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From the Chalkboard to the Chatboard


Jacqui Harper of Crystal Business Training charts the way training has moved on from the days when trainers talked and learners listened.

There was a time when training was all chalk and talk. Thankfully the formal traditional ways are probably best for the classroom, where the techniques are right for developing the minds of young pupils, but the training room of the 21st century is a very different place.

The training providers “cafeteria” of courses
For one thing, business people pick and choose far their courses more now. At one time companies often took a fixed training package.

The deal covered a wide range of topics, some of which they might not want or need.

This was the way they did it because this was the way they had always done it or they just liked the idea of a comprehensive parcel of training.

Companies now treat the training provider more like a cafeteria, selecting just the items they want.

They ask themselves exactly what they need to help them achieve bottom-line improvement, they go for those subjects and they reject everything else.

After all, it is pointless to sit through a session that is more relevant to manufacturing when your business is travel.

This approach has led to a growth in boutique training firms like Crystal Business Training who are specialists in presentation skills and media training.

Holistic training
One other significant development in training is the holistic approach. In the past training was something that happened between 9am and 5pm on the day of the course.

Enlightened employers today start talking about the course months beforehand and continue building on it months afterwards. In fact, there is hardly any let-up in the training process.

Training is no good if it stays in the training room after the participants have made their speedy exit.

In the best training circles close attention is paid to what happens after the course. It’s crucial to getting staff to act on what they have learned on their courses.

Often trainers are involved in this process. Trainers visit delegates on their own ground to see them in action and if required give further training in groups.

Sometimes individual coaching is a better solution. Long lasting development takes careful reinforcement to do the trick.

The particular attention being paid to training by employers shows how much more seriously they are taking it all.

Technology in training
Training companies are constantly trying to make training easier for clients and one of our most popular aids is that wonderful invention by Graham Bell - the telephone.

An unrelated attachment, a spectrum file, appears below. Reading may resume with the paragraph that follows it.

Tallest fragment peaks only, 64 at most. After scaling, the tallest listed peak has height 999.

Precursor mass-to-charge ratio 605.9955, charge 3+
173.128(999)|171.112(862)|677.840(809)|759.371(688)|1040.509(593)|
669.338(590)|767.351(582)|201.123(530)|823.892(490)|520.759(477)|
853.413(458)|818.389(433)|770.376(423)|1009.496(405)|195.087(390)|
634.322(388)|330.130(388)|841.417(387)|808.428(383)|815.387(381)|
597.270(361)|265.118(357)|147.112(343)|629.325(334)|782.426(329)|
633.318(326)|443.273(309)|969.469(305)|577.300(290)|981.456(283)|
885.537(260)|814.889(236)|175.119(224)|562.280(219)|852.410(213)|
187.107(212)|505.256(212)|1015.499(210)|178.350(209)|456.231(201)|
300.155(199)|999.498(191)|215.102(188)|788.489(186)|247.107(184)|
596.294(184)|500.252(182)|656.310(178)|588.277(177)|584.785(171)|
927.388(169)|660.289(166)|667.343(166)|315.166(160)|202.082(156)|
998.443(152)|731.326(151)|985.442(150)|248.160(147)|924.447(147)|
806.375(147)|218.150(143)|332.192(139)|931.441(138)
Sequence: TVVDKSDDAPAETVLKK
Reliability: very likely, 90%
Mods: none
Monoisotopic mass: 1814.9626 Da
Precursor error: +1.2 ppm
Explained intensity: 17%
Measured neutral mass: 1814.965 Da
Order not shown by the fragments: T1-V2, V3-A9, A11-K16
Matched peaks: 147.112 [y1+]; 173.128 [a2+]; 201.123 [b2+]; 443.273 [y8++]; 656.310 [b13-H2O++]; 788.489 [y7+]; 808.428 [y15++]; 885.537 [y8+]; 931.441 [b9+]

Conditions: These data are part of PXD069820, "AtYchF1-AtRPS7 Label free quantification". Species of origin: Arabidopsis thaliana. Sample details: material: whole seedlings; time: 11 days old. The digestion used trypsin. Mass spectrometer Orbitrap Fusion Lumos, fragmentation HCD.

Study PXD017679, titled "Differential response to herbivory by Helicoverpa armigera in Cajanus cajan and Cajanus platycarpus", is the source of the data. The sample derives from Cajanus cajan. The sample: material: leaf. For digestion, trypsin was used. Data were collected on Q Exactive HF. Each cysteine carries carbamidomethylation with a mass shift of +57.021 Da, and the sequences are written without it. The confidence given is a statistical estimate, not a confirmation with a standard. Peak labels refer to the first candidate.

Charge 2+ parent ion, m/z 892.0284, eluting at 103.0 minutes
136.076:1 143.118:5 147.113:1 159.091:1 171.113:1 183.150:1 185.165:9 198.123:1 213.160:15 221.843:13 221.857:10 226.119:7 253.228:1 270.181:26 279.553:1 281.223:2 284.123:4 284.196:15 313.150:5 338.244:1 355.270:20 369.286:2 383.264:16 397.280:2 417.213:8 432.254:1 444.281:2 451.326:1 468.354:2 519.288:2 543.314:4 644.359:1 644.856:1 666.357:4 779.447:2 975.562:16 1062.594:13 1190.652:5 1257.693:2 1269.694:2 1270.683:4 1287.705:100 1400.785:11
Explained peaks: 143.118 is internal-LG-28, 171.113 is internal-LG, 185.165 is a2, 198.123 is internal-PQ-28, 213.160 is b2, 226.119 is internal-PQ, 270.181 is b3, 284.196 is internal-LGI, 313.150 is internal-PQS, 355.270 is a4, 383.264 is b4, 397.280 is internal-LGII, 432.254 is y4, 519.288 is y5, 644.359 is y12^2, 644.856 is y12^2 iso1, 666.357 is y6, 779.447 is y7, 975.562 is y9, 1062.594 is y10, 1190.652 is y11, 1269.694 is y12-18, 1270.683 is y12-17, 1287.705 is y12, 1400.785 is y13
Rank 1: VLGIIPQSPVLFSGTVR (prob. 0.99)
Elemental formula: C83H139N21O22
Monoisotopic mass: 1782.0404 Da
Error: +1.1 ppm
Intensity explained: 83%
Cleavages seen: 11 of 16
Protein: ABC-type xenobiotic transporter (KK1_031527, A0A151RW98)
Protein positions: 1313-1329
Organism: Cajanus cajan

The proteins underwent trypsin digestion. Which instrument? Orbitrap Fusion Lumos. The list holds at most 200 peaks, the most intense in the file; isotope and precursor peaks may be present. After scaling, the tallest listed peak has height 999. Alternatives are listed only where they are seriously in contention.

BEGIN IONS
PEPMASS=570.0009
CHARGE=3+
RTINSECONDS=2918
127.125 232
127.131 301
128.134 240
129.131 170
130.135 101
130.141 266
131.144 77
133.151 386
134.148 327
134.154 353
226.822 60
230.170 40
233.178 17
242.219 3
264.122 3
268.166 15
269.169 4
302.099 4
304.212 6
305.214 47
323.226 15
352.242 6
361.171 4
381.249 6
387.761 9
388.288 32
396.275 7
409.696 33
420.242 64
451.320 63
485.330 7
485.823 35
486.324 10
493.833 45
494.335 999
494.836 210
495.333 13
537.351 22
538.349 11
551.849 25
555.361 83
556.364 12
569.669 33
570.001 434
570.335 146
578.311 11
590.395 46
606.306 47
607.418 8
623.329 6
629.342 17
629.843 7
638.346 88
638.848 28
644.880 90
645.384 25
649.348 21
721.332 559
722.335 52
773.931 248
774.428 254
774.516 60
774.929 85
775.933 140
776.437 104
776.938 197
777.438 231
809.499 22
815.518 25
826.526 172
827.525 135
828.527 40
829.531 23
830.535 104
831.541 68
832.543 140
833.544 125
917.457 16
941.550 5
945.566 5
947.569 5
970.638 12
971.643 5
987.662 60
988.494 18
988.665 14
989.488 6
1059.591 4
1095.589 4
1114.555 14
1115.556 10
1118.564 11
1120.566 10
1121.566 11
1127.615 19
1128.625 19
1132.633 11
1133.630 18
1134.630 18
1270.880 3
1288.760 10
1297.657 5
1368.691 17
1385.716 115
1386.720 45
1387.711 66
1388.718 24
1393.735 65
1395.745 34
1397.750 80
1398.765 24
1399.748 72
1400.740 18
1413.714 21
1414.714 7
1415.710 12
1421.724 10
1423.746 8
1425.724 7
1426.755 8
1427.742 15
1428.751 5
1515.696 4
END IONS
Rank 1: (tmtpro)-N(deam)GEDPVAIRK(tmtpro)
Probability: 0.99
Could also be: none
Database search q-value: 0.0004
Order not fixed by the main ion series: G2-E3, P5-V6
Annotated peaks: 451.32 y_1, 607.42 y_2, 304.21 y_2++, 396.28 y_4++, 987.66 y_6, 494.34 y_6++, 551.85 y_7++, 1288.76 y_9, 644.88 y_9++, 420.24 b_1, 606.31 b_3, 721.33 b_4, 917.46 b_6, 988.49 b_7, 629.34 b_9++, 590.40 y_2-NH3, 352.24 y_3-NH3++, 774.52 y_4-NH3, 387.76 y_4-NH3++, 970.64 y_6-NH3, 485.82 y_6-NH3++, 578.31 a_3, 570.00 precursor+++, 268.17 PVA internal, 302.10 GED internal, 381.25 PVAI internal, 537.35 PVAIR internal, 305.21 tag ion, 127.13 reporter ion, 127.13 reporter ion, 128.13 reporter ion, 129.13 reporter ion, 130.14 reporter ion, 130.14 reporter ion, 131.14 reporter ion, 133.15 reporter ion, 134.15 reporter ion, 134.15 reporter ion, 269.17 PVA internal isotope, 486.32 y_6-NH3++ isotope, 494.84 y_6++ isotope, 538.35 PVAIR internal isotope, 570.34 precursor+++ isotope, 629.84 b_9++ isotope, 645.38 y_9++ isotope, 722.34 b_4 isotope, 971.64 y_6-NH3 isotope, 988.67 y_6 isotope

Audio seminars provide convenient support after a course and can be accessed by anyone, anywhere in the world from a phone.

This form of training reduces the time and cost of travelling for delegates and trainers and the savings are enormous to business.

Imagine a company with offices in Edinburgh, Swansea and Belfast. The train and airfares for two people from each office would cost a fortune, but a telephone seminar involves petty cash by comparison.

The other reason for the popularity of the phone seminar is its ability to provide up to date information in a concise and engaging way.

It is certainly the future, especially when used with the Internet.

Everybody in the training session can be using the web to see visuals or notes, so the instructor and the employees can have the best of both worlds.

With good preparation almost any topic can be dealt with in this way – including presentation skills, media training and image training.

This is the area that will be developed more vigorously as employers see the benefits of technology, saving them time and money.

The big explosion could of course be in web casting where the contact is visual and even more realistic. I am sure that as the take-up gathers pace trainers will be even more creative with the medium.

The future for face-to-face training
But for those who fear that the whole world of training is going mechanical there’s some reassurance.

Telephone seminars and web casting will be tremendously useful but there will always be a requirement for personal contact.

This is probably most true for training senior managers or covering complex and sensitive issues. The training room is not obsolete and will always have a place.

Instructing at a distance and delivering in the training room are not mutually exclusive. They are very complementary. In the end nothing can really replace face-to-face and one-to-one contact.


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